The Swan Kingdom by Zoe Marriott is the second book by this author that I read (I had the delight of reading Shadows on the Moon a couple of years ago), but it is her first published work. Comparing both titles, the reader can tell this is her first book. Marriott writes beautifully, and the story comes out strong, but it does suffer from a few plot and story lacks that are not evident in Marriott’s later works.
The Swan Kingdom is set on an ancient land that for some reason reminded me of Atlantis, because the main protagonist (and her mother, the Queen) have the gift of connecting with nature and feeding the land with their magical powers, which is something that–myth has it–atlanteans were known to do.
The main character describes herself as plain, which is a YA trope that I don’t like, because it just denotes insecurity and frivolity. Especially when the character, it turns out, isn’t so plain as she believes herself to be, as is the case in this book. Less focus on the character’s looks would have been better.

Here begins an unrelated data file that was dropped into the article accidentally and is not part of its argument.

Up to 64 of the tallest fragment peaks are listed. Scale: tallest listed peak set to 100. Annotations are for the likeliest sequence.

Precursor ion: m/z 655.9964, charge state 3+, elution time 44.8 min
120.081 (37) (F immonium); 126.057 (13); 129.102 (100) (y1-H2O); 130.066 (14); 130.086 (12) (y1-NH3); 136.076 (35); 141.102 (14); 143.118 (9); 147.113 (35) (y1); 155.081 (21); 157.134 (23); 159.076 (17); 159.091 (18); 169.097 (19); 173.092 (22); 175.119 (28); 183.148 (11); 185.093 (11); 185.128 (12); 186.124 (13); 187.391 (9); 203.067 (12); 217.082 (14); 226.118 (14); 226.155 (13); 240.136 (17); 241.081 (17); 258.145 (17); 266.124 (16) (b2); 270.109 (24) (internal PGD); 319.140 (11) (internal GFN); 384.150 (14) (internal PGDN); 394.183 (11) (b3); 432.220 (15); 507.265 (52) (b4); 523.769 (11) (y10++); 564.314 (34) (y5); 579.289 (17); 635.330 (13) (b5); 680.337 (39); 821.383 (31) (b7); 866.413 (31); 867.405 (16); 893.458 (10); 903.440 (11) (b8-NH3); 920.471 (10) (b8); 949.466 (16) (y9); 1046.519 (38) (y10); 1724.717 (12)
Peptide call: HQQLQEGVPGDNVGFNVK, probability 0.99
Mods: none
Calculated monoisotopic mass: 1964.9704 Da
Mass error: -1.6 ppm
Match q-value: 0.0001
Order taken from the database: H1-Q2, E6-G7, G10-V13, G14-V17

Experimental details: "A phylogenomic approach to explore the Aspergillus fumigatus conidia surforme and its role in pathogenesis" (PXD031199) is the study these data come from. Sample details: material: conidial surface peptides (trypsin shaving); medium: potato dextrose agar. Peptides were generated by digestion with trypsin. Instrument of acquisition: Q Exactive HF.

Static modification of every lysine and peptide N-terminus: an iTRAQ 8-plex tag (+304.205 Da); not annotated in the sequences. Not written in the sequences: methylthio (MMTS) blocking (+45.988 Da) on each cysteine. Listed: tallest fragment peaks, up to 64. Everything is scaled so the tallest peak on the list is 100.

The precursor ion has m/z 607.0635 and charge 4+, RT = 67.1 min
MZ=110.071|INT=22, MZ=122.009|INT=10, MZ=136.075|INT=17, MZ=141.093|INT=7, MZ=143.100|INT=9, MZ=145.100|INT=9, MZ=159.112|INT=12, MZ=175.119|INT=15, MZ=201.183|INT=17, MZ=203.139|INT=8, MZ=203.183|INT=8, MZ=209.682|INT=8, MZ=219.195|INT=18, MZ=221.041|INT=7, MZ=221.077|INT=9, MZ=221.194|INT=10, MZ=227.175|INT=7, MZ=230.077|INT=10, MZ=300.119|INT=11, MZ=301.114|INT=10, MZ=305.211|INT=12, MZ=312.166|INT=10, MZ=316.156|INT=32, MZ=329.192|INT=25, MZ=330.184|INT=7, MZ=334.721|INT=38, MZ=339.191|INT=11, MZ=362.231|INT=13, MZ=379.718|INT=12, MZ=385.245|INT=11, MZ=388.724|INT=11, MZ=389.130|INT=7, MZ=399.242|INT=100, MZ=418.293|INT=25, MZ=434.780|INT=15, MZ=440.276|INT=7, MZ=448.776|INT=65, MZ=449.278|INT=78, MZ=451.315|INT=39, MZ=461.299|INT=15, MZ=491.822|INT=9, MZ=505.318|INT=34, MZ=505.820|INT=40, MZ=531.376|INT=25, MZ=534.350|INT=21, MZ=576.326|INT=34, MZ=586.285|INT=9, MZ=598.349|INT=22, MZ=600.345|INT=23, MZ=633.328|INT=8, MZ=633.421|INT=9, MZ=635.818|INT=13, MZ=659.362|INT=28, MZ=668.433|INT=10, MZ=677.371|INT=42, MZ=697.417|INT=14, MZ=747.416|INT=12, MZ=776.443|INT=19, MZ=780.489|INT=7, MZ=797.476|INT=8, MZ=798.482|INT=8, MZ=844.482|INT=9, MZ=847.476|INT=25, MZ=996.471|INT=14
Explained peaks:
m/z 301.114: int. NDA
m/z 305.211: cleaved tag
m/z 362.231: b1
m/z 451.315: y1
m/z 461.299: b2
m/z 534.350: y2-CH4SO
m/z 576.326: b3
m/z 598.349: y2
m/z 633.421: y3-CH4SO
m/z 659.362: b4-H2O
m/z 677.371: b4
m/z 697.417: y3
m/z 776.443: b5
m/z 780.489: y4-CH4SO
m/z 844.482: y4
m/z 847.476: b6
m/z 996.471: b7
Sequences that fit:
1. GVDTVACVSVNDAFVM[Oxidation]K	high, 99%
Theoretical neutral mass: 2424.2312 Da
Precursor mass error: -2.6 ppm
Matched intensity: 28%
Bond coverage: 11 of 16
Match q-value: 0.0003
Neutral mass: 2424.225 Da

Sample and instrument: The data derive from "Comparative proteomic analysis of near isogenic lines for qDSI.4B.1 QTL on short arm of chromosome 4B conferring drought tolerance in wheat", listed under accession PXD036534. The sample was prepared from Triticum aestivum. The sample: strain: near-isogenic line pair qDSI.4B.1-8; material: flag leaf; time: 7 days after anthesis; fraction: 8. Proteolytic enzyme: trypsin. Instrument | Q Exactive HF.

The main character’s kingdom falls into a great disgrace and curse from an evil sorceress, and her three older brothers are turned into swans, stuck between the realm of the living and the dead, while the girl is sentenced to live in exile. The concept of being stuck in a realm between the living and the dead fascinated me. In fact, it kept me reading until the end of the novel because I had to find out what happened to the three brothers that had turned into these incorporeal swans. The story is loosely based on the fairy tale of the same kind.
There were a couple of scenes that didn’t make much sense to me and that I didn’t think were relevant to the plot, such as when the main character contacts her ancestors through magic. It felt like the story could have done without this, like it wasn’t all that necessary for the plot. I expected more to come from it rather than just several inane conversations.
Also, the ending didn’t quite do it for me. It felt much too gratifying, while the tone of the book was tragic throughout. I’m not saying she should have ended it on a tragic note, but the change of tone between the rest of the book and the ending was a little jarring to me.
I would recommend Zoe Marriott’s other books to readers, rather than this book. Shadows on the Moon is a beautiful work of art that I absolutely recommend. The Swan Kingdom, although delightful at times, isn’t nearly as masterful or complete.